Mrs Tristram ends legal action after Highways England consults again on bypass
An environmental campaigner has withdrawn her judicial review challenge to Highways England’s proposal for a new bypass near Arundel in West Sussex, after the agency agreed to undertake a fresh consultation.
Dr Emma Tristam, the claimant, was granted permission by the High Court in September to bring her challenge over Highways England’s decision of 11 May 2018 to select Option 5A as its preferred route for the A27 Arundel Bypass.
The claimant argued that the information in the consultation brochure was “positively misleading”, in particular:
there were a number of errors and omissions in the consultation material that, cumulatively, could have materially impacted the consultation outcome; and
the public did not have the opportunity to comment on revised traffic figures produced after the public consultation, which reduced the benefits attributed to all options and reduced the difference between the effect the three options had in reducing traffic on alternative routes in the Downs.
Dr Tristram’s lawyers, Leigh Day, said that Highways England had made concessions and so she had agreed to withdraw her claim. Highways England has agreed to pay her legal fees.
The law firm said the claim would be withdrawn on the basis of a consent order that reflects Highways England’s assurances that include:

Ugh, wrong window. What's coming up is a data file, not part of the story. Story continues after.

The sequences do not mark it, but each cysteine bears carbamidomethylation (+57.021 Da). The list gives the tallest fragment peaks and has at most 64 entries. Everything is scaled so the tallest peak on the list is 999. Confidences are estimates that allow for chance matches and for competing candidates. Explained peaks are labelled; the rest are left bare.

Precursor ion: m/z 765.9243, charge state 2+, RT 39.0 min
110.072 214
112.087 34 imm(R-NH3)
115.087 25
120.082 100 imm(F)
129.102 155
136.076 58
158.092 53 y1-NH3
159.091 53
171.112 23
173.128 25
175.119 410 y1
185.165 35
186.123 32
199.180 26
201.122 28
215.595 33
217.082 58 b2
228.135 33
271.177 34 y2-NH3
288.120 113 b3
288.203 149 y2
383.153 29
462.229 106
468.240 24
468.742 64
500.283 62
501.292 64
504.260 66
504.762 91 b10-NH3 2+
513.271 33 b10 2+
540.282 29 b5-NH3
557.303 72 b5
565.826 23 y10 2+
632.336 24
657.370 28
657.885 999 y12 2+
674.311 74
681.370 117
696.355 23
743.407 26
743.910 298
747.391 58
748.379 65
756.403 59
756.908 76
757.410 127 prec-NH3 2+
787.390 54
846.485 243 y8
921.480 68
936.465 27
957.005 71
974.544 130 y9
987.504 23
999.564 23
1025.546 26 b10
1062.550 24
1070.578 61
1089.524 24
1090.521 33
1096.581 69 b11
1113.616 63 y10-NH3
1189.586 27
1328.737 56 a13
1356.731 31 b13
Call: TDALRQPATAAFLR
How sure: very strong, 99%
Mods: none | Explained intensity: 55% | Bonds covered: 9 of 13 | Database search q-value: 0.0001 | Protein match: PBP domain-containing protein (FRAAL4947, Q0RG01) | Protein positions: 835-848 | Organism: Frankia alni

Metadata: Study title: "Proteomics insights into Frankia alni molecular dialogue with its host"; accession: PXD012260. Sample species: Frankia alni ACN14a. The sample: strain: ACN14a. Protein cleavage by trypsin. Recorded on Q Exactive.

there will be a fresh non-statutory consultation, which will be full and open, and carried out lawfully and in compliance with the rules of procedural fairness;
a comprehensive suite of documents will be produced with updated environmental and traffic modelling data;
the three route options (Option 1, Option 3 & Option 5A) will be open for selection and following the further consultation a new Preferred Route Announcement (PRA) will be made from one of those options.
In the meantime, the current PRA will remain in place so that landowners who have applied for compensation as a result of the original PRA can have their applications processed and are afforded a degree of certainty at least until the new PRA is made. Tessa Gregory, a partner at Leigh Day, said: “We are pleased that Highways England have committed to carrying out a new consultation which will correct errors in the previous consultation and allow our client and others a full opportunity to comment on each of the route options.
“Our client will continue to fight to ensure that the environmental damage of the proposed route is fairly and properly considered and we will continue to work with our client to ensure that Highways England keeps the promises it has made.”